In preparation for the College of Pharmacy’s 2021 Convocation, we’re highlighting a few of our many extraordinary graduates.
One of those outstanding students, Thu Pham, shared with us some advice and memories that she collected during her time at the College of Pharmacy.
Name: Thu Pham
Hometown: Rach Gia, Vietnam
Program: Dual-degree PharmD/Masters in Public Health
Q: What inspired you to pursue your PharmD?
A: Experiencing and witnessing sickness and poverty growing up, I developed a strong desire to help people. I started participating in charity activities but soon realized that I could not provide enough help and there were always people who needed assistance. In addition, as a child, I witnessed my grandmother create and use herbal medicines to help heal her relatives and neighbors. Seeing my grandmother help heal others in need, encouraged me to seek a degree in the medical field. As a graduate of the dual-degree program of PharmD and Master of Public Health, I hope and desire to use the skills that we have learned to help more people constantly and consistently.
Q: What have you accomplished during your studies that you are proud of?
A: I was able to give back to the community and help raise awareness on current health issues while going to school. In one of my classes, I was able to go out on my own to middle schools, a high school, and a community college in Yuma, Arizona, to educate more than 160 students about Skin Cancer and Sun Safety. I was able to present in a state conference as well as an interview with the CDC to share my story as a TB survivor and as a future healthcare provider. However, what makes me the proudest is the “Masks for People in Need” project I worked on at the beginning of the COVID-19 pandemic when the mask mandate was not yet implemented. I was able to apply the professional judgment and leadership skills that I had learned to establish and grow the project from humble beginnings to delivering more than 700 masks to the local hospital, hospices, nursing homes, farmers, and individuals in Arizona. We even expanded the project to make and send masks to other states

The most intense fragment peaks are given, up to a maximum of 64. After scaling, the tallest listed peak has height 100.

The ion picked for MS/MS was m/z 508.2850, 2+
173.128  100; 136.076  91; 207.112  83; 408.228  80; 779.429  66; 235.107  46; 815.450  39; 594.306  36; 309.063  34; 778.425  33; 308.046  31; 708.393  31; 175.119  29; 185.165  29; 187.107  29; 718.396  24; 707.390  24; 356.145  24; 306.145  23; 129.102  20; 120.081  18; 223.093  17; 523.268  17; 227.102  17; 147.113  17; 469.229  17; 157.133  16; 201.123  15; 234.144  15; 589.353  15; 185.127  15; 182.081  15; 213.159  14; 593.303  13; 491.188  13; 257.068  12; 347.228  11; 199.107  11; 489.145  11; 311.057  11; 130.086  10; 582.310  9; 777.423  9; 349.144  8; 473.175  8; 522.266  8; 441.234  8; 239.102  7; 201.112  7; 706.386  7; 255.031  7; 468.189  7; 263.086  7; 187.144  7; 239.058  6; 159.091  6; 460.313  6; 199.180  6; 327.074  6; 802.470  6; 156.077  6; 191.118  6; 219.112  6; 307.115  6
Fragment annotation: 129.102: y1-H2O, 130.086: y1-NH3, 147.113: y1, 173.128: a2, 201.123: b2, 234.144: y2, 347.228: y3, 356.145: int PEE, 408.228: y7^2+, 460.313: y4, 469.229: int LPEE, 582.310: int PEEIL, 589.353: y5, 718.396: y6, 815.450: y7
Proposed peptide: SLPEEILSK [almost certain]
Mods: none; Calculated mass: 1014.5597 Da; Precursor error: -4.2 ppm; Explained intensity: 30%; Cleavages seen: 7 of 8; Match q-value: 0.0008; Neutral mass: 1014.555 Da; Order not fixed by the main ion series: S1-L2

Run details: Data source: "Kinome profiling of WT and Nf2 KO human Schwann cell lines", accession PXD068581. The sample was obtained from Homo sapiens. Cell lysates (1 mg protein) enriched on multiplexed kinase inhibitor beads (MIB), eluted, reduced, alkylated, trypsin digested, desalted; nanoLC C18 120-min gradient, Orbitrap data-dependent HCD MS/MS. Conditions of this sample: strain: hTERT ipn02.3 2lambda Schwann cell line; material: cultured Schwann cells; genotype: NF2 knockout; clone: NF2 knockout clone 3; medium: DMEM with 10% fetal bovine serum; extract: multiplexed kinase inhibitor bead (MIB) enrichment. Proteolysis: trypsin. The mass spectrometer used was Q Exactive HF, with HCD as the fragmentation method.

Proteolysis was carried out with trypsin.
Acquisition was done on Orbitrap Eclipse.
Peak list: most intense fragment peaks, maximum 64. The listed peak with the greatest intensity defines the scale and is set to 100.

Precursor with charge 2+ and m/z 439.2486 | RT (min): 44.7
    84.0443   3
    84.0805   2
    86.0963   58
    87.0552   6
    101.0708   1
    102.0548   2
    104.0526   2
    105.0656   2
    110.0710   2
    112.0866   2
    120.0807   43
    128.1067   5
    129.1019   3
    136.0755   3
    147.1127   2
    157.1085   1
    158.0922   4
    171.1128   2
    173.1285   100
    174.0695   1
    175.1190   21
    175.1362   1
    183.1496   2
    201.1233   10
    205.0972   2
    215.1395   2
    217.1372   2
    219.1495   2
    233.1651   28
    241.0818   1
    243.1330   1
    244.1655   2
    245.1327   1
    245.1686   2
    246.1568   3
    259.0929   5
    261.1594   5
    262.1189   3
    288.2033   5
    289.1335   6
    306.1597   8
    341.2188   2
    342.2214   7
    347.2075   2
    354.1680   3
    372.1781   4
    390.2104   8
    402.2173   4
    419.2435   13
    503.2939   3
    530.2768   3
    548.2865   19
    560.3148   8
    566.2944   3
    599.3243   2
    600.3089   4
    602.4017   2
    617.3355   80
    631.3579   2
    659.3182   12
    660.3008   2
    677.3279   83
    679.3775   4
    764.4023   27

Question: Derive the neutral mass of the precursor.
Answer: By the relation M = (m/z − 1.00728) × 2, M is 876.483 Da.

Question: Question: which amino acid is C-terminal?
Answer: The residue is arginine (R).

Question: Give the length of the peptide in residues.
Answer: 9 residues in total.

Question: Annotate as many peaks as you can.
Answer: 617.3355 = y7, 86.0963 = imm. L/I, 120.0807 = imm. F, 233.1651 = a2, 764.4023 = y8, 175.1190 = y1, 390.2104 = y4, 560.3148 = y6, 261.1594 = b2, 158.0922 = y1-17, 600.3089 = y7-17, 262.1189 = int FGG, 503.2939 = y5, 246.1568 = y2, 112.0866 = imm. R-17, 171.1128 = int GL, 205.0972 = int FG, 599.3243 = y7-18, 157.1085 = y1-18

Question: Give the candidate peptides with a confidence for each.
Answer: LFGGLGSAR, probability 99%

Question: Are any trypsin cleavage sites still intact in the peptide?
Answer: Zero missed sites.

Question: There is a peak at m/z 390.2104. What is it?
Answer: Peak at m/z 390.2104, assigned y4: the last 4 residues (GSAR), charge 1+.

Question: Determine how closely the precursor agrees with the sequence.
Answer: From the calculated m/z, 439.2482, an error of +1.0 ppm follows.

Q: What are your other plans for after graduation?
A: I love teaching and providing service to the community. I am considering a job that allows me to teach and work as a pharmacist in any setting where I could utilize my knowledge to help people. I am also hoping to participate in as many public health activities as possible.
Q: What is your favorite memory from school?
A: My favorite memories are all the times that I hung out with my friends and classmates, especially during our lunch breaks in those weeks with no exams. We could sit down and talk about anything. I could never have imagined that the class meeting before our last spring break was to be the last in-person class meeting we had for the program.
Q: Do you have any words of advice for students who may be thinking about pursuing their PharmD?
A: If you have a dream or a desire in mind, work hard to make it come true. When you look back, “the only things you regret are the things you didn’t do” (Michael Curtis). You may have heard that pharmacy school is hard. It is true and necessary for a professional program to be challenging. There will be ups and downs during the four years of the program. Be persistent! The faculty and staff at the COP have done and will do a fabulous job assisting all of you. And remember, those times are just temporary. Don’t let the difficulties discourage you from all the good things you will be able to do.
Q: Anything else you would like to share?
A: For those who are still in pharmacy school, I have two tips to share:
First, don’t be hesitant to reach out for help! The support is always there for you. Asking for help and saying “I am not okay” is a sign of strength.
Second, be joyful! Enjoy what you learn, what you experience, and spend as much quality time with your peers as possible. These four years will go by very fast.
Story by: Gracie Lordi